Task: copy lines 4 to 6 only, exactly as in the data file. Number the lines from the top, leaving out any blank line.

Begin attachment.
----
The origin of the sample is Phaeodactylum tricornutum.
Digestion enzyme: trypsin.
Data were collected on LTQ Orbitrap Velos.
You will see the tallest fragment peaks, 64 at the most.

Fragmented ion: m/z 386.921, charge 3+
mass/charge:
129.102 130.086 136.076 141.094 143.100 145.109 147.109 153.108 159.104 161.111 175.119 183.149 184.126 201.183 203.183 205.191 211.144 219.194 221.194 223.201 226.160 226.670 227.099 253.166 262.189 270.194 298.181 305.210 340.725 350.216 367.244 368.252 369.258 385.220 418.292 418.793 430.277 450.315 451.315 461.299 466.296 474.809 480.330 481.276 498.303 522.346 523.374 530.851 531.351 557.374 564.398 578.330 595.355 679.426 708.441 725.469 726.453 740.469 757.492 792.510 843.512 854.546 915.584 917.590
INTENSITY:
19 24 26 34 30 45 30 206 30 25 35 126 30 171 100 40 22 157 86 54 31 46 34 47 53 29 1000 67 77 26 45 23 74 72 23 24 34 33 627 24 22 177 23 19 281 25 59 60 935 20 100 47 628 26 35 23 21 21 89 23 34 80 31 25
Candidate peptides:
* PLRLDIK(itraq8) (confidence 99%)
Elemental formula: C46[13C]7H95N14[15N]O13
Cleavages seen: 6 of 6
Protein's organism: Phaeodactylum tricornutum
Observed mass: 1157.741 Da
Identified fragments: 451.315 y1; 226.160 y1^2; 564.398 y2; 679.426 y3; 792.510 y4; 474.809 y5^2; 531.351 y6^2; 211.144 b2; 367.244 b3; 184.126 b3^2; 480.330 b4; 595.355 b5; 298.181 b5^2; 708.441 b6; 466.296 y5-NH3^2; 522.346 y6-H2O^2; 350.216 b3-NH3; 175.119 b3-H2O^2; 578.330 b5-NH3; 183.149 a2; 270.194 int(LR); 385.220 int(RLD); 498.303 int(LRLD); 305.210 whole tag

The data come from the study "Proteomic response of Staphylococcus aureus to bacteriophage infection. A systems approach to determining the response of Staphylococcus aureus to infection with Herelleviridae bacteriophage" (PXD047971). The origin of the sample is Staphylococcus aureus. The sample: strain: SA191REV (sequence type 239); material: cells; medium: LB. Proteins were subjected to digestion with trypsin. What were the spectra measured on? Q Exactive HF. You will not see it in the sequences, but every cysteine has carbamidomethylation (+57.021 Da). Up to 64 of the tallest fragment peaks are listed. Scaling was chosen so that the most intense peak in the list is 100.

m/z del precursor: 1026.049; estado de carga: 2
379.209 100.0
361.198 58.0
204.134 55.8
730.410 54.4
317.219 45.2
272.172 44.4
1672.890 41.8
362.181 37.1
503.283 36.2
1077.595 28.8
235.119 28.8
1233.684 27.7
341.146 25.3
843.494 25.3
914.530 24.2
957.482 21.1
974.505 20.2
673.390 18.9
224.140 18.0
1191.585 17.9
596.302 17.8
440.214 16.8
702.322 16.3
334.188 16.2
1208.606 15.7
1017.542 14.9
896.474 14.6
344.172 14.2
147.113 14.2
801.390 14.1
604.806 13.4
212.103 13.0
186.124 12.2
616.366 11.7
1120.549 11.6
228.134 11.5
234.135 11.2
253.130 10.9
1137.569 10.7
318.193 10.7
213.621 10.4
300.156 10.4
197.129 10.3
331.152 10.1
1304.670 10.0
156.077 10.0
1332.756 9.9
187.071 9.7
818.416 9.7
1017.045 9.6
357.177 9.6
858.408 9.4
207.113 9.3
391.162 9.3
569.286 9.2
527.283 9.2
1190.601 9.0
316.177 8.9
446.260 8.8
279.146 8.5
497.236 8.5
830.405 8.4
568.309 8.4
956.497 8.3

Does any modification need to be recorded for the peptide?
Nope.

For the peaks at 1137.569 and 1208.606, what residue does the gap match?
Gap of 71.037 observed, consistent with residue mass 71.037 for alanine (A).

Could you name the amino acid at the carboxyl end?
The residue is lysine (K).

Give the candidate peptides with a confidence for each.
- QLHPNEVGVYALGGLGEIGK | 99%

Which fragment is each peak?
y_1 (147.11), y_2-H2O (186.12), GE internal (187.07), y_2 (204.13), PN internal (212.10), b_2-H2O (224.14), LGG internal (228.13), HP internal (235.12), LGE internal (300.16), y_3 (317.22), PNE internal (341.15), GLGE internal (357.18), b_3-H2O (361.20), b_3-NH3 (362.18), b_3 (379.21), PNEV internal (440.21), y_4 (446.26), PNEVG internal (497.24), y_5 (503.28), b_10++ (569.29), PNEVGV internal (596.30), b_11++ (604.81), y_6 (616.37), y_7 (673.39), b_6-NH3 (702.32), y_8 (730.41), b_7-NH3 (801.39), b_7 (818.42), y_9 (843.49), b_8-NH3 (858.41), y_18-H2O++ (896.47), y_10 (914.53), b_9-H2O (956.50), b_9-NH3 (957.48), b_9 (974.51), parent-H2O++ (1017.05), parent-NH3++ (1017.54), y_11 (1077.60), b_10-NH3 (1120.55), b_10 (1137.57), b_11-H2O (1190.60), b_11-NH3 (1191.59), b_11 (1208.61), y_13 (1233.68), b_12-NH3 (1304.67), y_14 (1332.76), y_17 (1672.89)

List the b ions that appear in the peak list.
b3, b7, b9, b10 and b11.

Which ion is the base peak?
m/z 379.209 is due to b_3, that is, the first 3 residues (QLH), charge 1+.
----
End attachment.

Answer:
You will see the tallest fragment peaks, 64 at the most.

Fragmented ion: m/z 386.921, charge 3+
mass/charge: